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Multiple Events and Unions in GEDCOM - Sun, 24 Mar 2013

I have to make a decision on how to implement some aspects of the Life Events that are going into Behold. I’ve run upon a couple of places where GEDCOM isn’t clear. I thought I’d document them here for the benefit of other developers and for future consideration in any future standard.

The lines in GEDCOM 5.5.1 under consideration are these:

The order in which GEDCOM lines are written to a GEDCOM file is controlled by the context and level number. When the lines are of equal level number but have a different tag name then the order is not significant. The occurrence of equal level numbers and equal tags within the same context imply that multiple opinions or multiple values of the data exist. The significance of the order in these cases is interpreted as the submitter’s preference. The most preferred value being the first with the least preferred data listed in subsequent lines by order of decreasing preference. For example, a researcher who discovers conflicting evidence about a person’s birth event would list the most credible information first and the least credible or least preferred items last.

Systems that support multiple fields or structures should allow their users to indicate their information (the first occurrence listed) and store the remaining information as an exception, preferably within an appropriate NOTE field or in some way that the patron has ready access to the less-preferred data when viewing the record.

Conflicting event dates and places should be represented by placing them in separate event structures with appropriate source citations rather than by placing them under the same enclosing event.

What this means is that if you have two conflicting sets of information for an event, such as a birth event, then there should be separate event structures for them, e.g.:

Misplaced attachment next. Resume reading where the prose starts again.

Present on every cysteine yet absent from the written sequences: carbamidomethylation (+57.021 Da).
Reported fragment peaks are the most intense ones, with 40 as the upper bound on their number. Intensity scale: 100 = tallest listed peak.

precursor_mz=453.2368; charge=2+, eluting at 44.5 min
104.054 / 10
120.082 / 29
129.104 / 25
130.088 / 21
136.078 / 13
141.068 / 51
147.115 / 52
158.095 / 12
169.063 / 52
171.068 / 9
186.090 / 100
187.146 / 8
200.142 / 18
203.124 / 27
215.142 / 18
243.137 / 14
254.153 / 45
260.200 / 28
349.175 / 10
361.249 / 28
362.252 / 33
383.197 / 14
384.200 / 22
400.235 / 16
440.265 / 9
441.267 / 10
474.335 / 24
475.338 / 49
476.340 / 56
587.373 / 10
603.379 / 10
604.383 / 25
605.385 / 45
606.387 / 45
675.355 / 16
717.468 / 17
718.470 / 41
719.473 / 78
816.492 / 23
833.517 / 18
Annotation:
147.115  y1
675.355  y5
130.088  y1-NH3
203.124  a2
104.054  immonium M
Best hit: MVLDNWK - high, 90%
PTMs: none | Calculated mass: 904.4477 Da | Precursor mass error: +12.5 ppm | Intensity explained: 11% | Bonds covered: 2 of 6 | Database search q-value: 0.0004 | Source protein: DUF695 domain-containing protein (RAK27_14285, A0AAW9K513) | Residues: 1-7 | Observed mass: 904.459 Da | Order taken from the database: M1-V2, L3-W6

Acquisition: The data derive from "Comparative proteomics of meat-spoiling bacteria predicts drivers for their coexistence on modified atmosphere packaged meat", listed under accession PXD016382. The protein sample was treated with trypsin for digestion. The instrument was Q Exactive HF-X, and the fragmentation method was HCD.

2 DATE 1880
2 DATE 1870

Presumably you’d have more information with each including the full dates, the places, your sources and notes about each bit of evidence. Because of the GEDCOM rule, the first of the two would be considered the preferred, i.e. most credible date.

This is all fine and good for events like Birth and Death that, other than extremely extended circumstances (e.g. brought back from a coma, or science fiction), normally occur only once in any person’s life.

The trouble is that almost any other event can occur multiple times in a person’s life: adoption, naturalization, census, education, retirement. There have been people who have had multiple baptisms and even multiple burials.

This results in a problem. For events other than Birth and Death, if the events are represented like the 4-line GEDCOM example above, how do you tell if they are two different events of the same type, or if they are two sets of conflicting information about the same event?

The answer is, you can’t. GEDCOM does not explain how to distinguish the difference.

Therefore, in Behold, I’ll be going out on the limb and assuming multiple events listed are different events, except in the case of births and deaths where they’ll represent conflicting information for the same event.